May 29, 2019
When researching franchise opportunities an important role for you to understand is that of a regional developer (RD). They are sometimes also referred to as area developers or master franchisors. The role is somewhat of a hidden gem—the opportunity to work in this position is hard to come by. So what role do they play in the realm of franchising? Why is it so exclusive? Listen to this episode with special guest Mark Johnson as we delve into the world of regional developers.
Mark Johnson has been in the franchise industry for well over 20 years. He developed the Area Development model for Liberty Tax Service, helping them become one of the most successful franchise models to date. Mark was one of the first people I met in franchising and I learned so much valuable information from him—and he was willing to invest his time in me. We are privileged to have him join us today to impart his wealth of knowledge.
A regional developer (RD) is someone who purchases an agreement with a franchisor, giving them the exclusive right to build and develop locations for this franchise within a certain geological area. Mark was one of the first people to research Area Development and create actual value in the role.
Too many franchises didn’t have the right kind of AR’s in place and didn’t develop uniformity across their platform. Their franchise systems were failing because of the lack of structure. Mark was instrumental in the implementation of a better system, and it showed as he grew his franchises. Continue listening as we dive into this concept and talk about how he cultivated such a successful system.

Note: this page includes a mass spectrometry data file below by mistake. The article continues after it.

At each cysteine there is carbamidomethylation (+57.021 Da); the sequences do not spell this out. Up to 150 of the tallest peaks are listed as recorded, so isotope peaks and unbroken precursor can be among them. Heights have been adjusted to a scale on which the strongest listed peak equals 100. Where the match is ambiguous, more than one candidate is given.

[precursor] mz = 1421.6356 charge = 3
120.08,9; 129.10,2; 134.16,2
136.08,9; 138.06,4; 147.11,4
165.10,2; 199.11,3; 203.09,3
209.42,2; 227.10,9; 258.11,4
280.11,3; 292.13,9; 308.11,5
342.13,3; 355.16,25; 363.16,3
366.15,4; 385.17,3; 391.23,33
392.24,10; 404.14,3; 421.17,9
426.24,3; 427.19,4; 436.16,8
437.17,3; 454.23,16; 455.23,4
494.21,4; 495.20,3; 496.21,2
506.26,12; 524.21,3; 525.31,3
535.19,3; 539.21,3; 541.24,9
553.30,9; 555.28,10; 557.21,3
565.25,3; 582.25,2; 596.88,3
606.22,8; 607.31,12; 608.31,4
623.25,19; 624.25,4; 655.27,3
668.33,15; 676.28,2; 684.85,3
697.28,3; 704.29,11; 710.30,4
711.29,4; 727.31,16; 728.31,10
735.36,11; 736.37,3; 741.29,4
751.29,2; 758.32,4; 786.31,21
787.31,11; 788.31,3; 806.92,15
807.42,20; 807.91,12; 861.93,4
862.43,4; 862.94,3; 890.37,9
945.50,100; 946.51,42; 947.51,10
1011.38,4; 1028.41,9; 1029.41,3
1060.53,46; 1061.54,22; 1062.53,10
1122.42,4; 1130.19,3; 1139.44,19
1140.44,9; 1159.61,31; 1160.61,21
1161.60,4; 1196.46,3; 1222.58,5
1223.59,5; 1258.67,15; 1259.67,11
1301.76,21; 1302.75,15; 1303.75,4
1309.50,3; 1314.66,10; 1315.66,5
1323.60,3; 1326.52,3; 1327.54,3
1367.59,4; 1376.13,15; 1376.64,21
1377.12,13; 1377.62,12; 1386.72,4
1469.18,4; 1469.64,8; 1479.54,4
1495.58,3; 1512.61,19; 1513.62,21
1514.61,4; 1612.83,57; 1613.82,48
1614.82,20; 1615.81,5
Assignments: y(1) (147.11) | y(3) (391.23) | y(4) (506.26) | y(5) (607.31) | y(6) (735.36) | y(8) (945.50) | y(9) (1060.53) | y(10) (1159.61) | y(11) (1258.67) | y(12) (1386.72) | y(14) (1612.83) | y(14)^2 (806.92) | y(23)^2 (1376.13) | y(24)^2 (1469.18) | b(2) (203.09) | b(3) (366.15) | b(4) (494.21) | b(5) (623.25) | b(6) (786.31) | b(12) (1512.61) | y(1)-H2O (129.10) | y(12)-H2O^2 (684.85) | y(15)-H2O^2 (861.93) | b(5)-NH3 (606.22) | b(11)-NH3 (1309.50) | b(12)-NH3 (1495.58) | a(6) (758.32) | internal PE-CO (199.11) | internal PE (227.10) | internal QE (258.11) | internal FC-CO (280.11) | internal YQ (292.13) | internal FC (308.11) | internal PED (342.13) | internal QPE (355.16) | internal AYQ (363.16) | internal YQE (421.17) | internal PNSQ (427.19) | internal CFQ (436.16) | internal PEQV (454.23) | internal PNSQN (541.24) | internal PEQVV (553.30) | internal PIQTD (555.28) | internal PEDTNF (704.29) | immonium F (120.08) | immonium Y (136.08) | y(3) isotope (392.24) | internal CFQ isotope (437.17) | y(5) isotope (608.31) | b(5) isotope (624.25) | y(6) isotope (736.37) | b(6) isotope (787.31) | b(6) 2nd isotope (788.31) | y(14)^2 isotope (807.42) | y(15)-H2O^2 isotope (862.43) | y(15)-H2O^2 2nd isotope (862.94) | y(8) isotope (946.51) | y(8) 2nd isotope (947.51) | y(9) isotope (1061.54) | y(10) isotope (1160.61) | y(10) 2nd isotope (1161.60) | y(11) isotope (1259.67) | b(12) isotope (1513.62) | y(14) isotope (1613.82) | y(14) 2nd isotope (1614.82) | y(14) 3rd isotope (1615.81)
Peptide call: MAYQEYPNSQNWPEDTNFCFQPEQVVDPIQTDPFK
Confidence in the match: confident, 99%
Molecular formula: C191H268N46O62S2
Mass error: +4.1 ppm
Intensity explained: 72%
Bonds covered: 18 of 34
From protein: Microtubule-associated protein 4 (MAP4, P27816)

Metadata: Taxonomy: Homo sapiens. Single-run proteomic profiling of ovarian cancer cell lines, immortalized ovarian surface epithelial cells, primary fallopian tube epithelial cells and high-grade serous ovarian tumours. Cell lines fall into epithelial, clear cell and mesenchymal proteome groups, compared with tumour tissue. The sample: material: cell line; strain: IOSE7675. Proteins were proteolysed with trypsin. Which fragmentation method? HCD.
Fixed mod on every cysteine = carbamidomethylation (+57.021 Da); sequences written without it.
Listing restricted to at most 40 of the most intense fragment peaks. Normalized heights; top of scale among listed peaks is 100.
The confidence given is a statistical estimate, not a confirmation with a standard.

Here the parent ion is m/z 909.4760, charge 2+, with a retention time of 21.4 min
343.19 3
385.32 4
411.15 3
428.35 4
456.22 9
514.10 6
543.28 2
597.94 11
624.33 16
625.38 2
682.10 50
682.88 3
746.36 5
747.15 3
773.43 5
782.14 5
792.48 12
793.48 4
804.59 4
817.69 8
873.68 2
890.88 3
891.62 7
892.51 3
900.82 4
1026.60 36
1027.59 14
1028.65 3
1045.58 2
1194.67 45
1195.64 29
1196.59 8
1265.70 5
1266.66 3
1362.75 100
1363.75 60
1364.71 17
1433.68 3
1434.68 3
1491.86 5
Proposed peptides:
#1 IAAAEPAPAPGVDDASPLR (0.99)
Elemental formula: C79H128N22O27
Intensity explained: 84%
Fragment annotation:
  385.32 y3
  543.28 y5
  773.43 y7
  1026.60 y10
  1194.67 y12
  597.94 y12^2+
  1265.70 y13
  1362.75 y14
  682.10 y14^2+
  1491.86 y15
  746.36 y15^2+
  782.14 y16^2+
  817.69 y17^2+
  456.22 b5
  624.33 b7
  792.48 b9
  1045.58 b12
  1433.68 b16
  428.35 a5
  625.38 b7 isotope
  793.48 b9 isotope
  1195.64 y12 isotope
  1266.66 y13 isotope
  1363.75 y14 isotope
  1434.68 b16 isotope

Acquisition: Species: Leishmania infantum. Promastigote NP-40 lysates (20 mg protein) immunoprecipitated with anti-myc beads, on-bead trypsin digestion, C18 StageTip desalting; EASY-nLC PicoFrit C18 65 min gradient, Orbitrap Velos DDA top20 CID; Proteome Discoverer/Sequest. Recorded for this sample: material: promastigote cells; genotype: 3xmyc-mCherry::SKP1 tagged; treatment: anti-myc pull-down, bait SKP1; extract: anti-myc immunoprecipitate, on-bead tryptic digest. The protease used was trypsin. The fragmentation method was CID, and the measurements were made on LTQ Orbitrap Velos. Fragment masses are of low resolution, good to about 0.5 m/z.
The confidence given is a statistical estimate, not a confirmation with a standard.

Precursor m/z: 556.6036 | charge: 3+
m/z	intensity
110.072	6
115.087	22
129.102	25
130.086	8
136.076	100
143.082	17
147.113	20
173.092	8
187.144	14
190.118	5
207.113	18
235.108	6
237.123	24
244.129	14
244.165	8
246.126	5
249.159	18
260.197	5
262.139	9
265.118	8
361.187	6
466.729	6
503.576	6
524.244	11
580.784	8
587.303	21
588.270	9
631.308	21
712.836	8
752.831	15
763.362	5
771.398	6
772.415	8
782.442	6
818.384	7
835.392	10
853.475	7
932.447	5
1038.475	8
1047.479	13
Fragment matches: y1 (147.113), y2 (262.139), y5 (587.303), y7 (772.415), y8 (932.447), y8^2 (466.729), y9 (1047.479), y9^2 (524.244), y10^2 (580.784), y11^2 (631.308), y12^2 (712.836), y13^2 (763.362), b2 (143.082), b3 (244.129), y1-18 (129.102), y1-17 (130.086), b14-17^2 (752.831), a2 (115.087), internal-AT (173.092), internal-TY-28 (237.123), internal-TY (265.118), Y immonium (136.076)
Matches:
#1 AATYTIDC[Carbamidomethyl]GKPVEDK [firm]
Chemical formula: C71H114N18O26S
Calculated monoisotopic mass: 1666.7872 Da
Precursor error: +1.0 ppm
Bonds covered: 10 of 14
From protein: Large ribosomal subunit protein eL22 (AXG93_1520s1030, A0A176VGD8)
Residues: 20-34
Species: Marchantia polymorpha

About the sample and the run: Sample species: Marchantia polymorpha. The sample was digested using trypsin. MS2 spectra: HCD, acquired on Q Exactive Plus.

Obviously, your goal as an RD is to create value by means of cash flow. However, something that needs to be equally emphasized is the importance of relationships. You are helping franchisees build out locations, implement processes, and training them to be the best at what they do. It is a unique opportunity to mentor and cultivate a network of properly trained leaders.
You hold a lot of responsibility in the success or failure of the franchise locations being developed. Your desire should be to build positive relationships so that you not only have success—but build a network of people who vouch for your track record. Listen on as we discuss this topic in detail.
On the flip-side of the equation, if you’re a franchisor considering utilizing the area development model for your business there are some key qualities you should look for in your RD. Not only do you need to consider their net worth and value they add, but you want to be aware of their skillsets.
You want to surround yourself with a championship team of top performers in the industry.
Is your RD candidate good with people? Do they have a passion and a drive to get things done? Are they a good fit for the team you’re building? Develop criteria that you use to determine who will be the best fit. This is a great way to ensure the growth of your franchise. Keep listening as we cover advice for choosing between starting a franchise or working as a RD as well as risk versus reward.
There are ebbs and flows in every business—and similar to the stock market—you need to carefully consider when to sell your agreement. Track the valuation of your area, and don’t hold on too long. Learn to develop a sixth sense of when to let go, and then do it. Conversely, as a franchisor, be sure you are buying out your RD at a fair market value. Listen to the remainder of the podcast as we talk about the entrepreneurial spirit and the hustle required to make these roles work.